Partnerships / Acquisitions

DOJ To Review Google’s Fitbit Acquisition For Antitrust Flags

DOJ To Investigate Fitbit Acquisition By Google

The United States Department of Justice (DOJ) is going to investigate Google’s proposed $2.1 billion acquisition of Fitbit for potential antitrust issues, according to Reuters. Google, owned by Alphabet, would be able to compete in the wearables sector against companies like Samsung and Apple if the deal — announced on Nov. 1 — goes through.

Fitbit makes fitness trackers and other health-related accessories. 

Public Citizen and the Center for Digital Democracy — two watchdogs on antitrust issues — have asked for the deal to be blocked because they believe it would give Google too much data about American consumers, on top of what it already gleans from its advertising business. The Federal Trade Commission also has authority to investigate the deal. 

It was also recently revealed that Facebook attempted an acquisition Fitbit, but didn’t win its bid. Facebook made several bids for Fitbit in October, including a final offer of $7.30 per share, sources told the news outlet.

The filing showed that Fitbit CEO James Park met with Facebook CEO Mark Zuckerberg on June 11 of this year for a dinner to discuss the wearables market. A second dinner with Zuckerberg took place on July 2 with Park and other Fitbit executives. Zuckerberg and Park met again in September, according to the filing.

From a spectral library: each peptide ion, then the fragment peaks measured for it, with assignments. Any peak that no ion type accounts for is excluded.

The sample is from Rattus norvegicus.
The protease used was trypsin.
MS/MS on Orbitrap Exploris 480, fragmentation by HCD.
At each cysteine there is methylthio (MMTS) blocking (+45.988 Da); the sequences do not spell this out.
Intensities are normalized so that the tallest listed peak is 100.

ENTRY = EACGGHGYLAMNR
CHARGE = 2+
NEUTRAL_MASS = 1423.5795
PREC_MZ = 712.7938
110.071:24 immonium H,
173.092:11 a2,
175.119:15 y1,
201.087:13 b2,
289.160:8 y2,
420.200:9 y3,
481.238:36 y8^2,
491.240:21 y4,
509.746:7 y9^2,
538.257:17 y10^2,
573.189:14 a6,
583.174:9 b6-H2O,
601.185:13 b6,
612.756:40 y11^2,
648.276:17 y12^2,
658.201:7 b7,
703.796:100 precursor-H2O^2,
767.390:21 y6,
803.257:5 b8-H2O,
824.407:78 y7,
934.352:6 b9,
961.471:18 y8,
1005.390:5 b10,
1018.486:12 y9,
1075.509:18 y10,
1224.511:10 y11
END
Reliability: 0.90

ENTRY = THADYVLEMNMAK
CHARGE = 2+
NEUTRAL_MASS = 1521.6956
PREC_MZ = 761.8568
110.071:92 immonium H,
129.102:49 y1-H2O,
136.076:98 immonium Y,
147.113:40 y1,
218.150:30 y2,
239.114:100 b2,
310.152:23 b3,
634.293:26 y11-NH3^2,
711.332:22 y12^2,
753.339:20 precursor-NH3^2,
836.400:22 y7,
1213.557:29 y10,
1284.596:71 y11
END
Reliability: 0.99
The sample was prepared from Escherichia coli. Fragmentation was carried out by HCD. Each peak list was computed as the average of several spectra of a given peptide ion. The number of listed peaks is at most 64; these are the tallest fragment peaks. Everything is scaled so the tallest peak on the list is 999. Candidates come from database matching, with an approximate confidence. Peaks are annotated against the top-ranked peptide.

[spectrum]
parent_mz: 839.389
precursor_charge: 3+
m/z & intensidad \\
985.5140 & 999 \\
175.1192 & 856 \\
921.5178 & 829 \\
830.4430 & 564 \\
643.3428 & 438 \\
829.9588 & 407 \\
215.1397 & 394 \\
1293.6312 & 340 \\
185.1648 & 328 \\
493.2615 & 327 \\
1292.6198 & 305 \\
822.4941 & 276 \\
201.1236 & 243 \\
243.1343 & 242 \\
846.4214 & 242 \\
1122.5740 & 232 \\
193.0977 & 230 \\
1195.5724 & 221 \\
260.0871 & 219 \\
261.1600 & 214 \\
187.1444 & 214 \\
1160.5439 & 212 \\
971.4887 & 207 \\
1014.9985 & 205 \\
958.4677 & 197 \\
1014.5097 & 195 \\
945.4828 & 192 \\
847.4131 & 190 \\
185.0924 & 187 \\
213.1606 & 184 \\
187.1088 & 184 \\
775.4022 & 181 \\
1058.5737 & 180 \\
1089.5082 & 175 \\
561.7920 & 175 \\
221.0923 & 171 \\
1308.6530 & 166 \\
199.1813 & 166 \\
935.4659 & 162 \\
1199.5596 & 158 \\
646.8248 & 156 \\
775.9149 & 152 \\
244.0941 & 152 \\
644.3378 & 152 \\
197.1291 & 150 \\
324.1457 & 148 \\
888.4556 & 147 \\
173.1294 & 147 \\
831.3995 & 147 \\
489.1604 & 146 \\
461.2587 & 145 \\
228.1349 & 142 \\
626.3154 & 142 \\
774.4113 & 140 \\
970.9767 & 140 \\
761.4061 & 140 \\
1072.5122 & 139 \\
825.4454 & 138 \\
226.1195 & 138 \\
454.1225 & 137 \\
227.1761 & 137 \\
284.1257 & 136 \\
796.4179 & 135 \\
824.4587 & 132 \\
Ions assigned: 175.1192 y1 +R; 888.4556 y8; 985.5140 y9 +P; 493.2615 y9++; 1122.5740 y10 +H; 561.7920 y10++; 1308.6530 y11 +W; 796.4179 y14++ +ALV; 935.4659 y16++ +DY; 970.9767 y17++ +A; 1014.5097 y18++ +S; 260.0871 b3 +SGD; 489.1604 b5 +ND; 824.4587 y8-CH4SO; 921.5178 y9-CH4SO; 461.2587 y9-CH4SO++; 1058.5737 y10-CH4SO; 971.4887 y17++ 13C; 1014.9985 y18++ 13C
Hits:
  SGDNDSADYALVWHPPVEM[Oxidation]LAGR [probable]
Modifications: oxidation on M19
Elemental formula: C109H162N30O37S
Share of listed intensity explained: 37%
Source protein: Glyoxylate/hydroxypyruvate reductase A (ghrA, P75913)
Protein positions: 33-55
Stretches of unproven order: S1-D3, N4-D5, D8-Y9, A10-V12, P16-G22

Google announced that it wanted to make a deal with Fitbit for about $2.1 billion in cash, or $7.35 per share. Facebook said it has no intention of bidding again, since Google has agreed to the purchase, the report said. 

Fitbit was valued at around $2.1 billion when the deal with Google was announced, which is expected to close in 2020. Google said it will work with Fitbit’s experts to develop top artificial intelligence (AI), software and hardware to stimulate advancement in wearables that could benefit people worldwide.

——————————–

Featured PYMNTS Study: 

With eyes on lowering costs to improving cash flow, 85 percent of U.S. firms plan to make real-time payments integral to their operations within three years. However, some firms still feel technical barriers stand in the way. In the January 2020 Making Real-Time Payments A Reality Study, PYMNTS surveyed more than 500 financial executives to examine what it will take to channel RTP interest into real-world adoption. Here’s what we learned.

TRENDING RIGHT NOW